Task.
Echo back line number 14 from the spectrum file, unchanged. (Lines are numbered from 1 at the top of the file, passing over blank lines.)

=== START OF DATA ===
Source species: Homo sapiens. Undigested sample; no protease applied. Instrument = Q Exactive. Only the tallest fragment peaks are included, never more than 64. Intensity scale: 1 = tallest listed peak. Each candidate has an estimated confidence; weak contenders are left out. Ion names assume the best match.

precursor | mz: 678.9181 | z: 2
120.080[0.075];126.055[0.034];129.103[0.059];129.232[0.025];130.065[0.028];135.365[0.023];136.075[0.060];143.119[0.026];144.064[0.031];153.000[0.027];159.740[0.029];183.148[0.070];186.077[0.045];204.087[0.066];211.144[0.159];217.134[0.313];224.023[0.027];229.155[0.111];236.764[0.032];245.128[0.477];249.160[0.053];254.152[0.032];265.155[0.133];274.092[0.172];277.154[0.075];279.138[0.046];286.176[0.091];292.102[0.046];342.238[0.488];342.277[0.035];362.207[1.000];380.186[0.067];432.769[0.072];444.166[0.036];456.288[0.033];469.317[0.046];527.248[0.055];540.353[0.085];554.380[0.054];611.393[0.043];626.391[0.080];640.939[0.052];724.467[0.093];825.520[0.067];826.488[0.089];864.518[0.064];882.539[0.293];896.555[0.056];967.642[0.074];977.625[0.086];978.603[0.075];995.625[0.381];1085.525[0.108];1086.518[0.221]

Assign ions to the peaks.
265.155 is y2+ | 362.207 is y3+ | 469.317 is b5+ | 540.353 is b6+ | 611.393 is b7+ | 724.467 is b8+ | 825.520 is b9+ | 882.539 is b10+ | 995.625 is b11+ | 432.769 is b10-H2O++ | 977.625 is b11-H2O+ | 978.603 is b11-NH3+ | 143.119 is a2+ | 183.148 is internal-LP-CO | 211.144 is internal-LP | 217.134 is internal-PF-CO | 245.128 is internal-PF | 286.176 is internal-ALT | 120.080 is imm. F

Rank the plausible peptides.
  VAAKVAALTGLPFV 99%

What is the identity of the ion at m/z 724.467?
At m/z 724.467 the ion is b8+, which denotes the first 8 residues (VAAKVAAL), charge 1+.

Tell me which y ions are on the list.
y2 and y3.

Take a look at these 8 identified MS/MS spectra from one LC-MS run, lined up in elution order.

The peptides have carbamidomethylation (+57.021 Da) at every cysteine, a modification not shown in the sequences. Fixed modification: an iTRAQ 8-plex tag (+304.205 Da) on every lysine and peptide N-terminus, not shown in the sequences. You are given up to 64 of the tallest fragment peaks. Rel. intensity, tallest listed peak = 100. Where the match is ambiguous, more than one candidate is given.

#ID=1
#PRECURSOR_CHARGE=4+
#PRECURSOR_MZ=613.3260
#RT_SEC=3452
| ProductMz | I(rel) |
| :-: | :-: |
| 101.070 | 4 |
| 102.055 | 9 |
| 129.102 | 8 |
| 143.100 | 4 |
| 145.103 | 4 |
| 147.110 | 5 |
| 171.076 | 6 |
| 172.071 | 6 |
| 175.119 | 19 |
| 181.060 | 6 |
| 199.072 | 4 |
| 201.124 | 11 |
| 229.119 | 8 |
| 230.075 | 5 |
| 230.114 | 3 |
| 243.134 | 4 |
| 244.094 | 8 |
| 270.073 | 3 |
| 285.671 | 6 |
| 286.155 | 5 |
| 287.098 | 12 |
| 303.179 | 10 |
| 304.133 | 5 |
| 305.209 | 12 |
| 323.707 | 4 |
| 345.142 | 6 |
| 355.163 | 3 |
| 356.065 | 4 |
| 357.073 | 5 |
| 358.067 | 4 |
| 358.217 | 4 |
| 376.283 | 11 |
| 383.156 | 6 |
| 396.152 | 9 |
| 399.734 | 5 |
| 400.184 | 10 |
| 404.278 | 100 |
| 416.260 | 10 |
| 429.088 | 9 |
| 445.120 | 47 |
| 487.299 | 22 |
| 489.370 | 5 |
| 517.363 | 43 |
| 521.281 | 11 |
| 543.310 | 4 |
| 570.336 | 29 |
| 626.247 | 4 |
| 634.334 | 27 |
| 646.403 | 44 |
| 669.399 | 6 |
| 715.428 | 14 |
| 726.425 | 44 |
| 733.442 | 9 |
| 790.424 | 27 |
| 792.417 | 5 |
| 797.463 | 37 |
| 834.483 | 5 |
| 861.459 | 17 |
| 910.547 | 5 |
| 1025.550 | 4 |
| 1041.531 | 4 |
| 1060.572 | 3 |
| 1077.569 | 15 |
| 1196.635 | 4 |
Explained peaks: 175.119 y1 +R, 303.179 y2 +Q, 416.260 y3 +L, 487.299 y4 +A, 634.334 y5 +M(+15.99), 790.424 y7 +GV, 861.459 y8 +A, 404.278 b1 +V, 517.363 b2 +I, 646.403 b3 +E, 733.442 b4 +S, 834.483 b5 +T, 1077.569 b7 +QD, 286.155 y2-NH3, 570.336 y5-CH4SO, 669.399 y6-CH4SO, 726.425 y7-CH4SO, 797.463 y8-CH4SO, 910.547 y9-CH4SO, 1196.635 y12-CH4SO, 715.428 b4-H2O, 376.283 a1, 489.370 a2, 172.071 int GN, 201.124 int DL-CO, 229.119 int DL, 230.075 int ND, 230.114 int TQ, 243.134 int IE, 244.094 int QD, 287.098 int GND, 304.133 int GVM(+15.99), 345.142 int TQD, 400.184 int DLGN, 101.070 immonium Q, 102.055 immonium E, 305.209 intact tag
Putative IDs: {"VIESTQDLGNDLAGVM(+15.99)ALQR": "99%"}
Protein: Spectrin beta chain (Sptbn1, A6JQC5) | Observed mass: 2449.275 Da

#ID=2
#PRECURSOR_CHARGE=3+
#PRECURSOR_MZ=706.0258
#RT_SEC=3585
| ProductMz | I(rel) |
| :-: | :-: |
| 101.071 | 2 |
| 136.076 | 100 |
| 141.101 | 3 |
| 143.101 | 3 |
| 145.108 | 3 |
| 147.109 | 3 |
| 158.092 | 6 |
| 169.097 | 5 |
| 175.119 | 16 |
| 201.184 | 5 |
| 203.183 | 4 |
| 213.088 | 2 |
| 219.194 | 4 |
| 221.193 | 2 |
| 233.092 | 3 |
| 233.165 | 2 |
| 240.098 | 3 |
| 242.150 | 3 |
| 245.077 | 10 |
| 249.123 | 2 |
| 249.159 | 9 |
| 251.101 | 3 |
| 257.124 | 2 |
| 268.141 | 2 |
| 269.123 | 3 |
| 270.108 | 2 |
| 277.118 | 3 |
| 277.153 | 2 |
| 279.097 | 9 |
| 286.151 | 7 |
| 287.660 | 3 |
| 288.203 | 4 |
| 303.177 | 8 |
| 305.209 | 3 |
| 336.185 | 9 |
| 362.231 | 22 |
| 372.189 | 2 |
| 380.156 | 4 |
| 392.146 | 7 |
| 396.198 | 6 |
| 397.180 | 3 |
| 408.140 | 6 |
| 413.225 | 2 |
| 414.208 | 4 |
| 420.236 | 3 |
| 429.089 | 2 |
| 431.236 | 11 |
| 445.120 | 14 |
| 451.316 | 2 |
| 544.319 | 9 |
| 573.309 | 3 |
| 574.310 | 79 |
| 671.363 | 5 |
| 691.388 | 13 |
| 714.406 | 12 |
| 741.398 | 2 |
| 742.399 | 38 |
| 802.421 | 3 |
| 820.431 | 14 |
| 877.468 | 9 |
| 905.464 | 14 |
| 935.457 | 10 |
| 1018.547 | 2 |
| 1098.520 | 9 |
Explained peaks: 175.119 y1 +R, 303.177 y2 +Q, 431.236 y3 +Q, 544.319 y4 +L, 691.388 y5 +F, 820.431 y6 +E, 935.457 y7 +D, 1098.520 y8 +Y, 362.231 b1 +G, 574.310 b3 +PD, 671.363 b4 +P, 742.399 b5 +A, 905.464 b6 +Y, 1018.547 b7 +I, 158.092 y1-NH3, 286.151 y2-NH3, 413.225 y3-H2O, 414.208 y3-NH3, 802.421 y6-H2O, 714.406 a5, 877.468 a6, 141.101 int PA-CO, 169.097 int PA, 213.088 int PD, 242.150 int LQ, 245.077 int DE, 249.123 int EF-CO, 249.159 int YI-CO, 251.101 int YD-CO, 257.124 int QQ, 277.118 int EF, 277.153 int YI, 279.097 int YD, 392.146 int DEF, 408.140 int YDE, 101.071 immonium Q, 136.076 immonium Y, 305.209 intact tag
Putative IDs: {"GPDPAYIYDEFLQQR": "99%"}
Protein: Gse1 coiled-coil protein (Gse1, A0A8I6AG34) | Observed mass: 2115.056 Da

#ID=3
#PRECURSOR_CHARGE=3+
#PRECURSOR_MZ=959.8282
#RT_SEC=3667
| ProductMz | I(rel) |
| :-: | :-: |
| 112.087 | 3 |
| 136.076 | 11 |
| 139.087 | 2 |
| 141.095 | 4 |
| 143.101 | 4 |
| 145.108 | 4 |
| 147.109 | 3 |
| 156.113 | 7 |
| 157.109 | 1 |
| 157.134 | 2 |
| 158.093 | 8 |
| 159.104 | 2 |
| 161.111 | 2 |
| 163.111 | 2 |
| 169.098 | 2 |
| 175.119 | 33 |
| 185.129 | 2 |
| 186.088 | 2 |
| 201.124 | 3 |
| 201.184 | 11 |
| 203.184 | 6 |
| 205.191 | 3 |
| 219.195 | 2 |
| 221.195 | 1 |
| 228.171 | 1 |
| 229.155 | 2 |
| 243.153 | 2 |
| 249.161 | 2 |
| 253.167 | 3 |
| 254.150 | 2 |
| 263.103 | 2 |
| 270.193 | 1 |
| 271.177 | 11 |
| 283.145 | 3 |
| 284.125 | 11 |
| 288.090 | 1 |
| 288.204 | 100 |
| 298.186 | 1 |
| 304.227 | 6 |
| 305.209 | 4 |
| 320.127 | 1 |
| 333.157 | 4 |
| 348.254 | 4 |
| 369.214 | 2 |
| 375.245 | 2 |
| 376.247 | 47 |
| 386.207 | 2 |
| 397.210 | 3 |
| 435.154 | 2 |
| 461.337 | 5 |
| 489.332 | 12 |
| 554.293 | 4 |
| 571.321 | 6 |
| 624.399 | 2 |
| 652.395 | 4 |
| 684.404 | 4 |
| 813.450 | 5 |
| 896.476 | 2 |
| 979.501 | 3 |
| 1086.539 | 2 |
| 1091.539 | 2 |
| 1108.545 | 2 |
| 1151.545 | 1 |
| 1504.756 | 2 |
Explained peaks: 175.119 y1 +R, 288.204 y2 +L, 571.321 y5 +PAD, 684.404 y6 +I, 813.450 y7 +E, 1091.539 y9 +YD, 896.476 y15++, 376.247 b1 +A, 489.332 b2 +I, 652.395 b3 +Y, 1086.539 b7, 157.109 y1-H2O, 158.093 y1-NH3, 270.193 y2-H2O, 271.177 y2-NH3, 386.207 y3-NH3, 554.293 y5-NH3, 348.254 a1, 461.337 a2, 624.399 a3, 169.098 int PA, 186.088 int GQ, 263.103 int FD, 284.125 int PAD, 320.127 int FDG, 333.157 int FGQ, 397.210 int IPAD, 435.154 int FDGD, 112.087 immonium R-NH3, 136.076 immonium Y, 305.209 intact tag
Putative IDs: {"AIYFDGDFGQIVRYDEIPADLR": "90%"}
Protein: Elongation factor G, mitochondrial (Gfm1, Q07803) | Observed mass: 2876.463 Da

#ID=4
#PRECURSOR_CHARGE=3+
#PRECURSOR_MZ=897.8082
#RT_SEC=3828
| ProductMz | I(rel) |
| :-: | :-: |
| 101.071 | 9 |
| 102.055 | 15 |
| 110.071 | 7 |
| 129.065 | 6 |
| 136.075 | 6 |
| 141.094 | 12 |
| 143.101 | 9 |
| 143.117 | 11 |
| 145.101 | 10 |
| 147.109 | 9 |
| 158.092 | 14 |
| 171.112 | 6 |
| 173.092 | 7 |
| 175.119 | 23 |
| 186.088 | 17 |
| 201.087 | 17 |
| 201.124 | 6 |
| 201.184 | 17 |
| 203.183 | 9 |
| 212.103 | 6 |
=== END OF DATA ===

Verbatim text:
#ID=1